A Chinese University of Hong Kong (CUHK) decision to sever all ties with its student union on national security grounds and impose a host of tough measures on the body has provoked outrage among alumni and undergraduates, with thousands signing petitions against the action and some questioning the legal basis of the penalty.
The university dropped its bombshell on Thursday evening, announcing the unprecedented move against the newly elected union and criticising members of the body’s executive committee for failing to clarify what it said were false claims they had made about CUHK that could be in breach of the national security law.
It also demanded the body assume its own legal responsibilities by setting up an independent society or company, which the university argued was the practice of student unions of other local institutions.
University employee unions, students and alumni associations all slammed the call, a first in the student body’s 50-year history.
The controversy erupted earlier this month when Syzygia – a 12-member cabinet elected on Wednesday to run the union – accused the university of working with police to have students arrested following an attack on campus security guards.
In its 80-page election platform, the members also said the national security law infringed upon basic rights and freedoms and was a disgrace to the dignity of Hongkongers. CUHK management had strongly objected to the election manifesto.
The university also said it would stop collecting fees on the union’s behalf, suspend executive members from ex officio positions on all CUHK committees, withhold administrative support and no longer provide venues for its activities.
Within hours, petitions sprang up blasting the university’s “absurd” actions.
More than 5,700 students, graduates and staff signed a petition set up by the incoming student union, slamming CUHK for depriving the body – which was elected with 3,983 votes out of 4,099 cast – of its rights for political reasons.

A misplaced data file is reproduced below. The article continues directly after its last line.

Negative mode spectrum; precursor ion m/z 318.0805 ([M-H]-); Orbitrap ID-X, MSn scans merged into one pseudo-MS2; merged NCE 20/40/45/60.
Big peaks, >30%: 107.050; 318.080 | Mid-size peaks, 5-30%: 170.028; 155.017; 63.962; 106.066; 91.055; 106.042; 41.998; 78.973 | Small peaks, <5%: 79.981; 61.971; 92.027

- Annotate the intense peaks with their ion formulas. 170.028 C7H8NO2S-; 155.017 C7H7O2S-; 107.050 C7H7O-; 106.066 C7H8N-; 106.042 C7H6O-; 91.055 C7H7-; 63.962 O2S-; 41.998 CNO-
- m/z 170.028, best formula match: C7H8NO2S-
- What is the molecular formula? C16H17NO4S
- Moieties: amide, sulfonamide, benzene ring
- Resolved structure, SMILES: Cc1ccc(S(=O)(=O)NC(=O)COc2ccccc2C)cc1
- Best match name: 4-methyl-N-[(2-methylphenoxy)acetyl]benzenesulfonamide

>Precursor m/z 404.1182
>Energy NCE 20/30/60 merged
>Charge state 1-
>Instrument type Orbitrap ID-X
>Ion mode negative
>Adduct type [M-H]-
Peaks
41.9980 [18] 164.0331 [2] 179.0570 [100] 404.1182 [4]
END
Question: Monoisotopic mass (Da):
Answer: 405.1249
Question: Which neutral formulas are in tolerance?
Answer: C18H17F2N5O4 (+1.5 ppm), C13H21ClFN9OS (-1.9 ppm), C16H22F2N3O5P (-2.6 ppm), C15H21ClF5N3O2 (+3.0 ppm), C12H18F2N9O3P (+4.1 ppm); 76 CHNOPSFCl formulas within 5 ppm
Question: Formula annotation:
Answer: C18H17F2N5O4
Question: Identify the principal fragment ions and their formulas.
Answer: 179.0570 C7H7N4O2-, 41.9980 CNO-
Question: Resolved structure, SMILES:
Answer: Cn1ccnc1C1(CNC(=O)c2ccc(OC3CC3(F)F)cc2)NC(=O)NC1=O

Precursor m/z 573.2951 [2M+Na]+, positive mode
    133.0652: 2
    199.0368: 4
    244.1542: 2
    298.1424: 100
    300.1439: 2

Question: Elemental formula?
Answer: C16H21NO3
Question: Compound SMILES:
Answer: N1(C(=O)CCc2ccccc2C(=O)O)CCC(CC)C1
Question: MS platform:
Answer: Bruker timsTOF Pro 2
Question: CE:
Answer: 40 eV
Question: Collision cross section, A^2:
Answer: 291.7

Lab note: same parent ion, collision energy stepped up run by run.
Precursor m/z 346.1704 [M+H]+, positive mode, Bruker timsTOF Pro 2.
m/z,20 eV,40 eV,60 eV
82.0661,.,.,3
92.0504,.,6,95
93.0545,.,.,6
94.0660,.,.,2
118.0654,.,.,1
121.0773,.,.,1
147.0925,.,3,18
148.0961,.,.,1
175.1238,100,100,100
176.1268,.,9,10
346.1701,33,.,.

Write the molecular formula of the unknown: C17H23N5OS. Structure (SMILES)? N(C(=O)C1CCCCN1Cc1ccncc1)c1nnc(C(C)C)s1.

Another 3,600 former student union representatives also condemned the management and urged CUHK’s convocation – a statutory body representing all graduates – to hold a special meeting to discuss the issue.
Activist Johnson Yeung Ching-yin said although student unions of other universities had for historical reasons independently registered under the Societies Ordinance, the one at CUHK was set up under the Chinese University of Hong Kong Ordinance, which also spelled out its president would always have a place in the senate.
“More importantly, as student unions and the convocation – formed by alumni – are among the university stakeholders under the ordinance, the move simply tells the public the university no longer listens and consults the opinion of the students,” Yeung, an ex-leader of the student union, added.
Lawyer Chong Yiu-kwong warned that CUHK could be violating the ordinance if the union president was removed from the senate without proper legal procedures.
“The ordinance grants legal status to the union president to be a part of the senate, and the university is now terminating his rights without giving time for the president to defend himself,” Chong said.
Yeung said the executive committee – the group at the centre of the storm – could only be supervised by the student union council, which represented the interests of more than 16,000 undergraduates.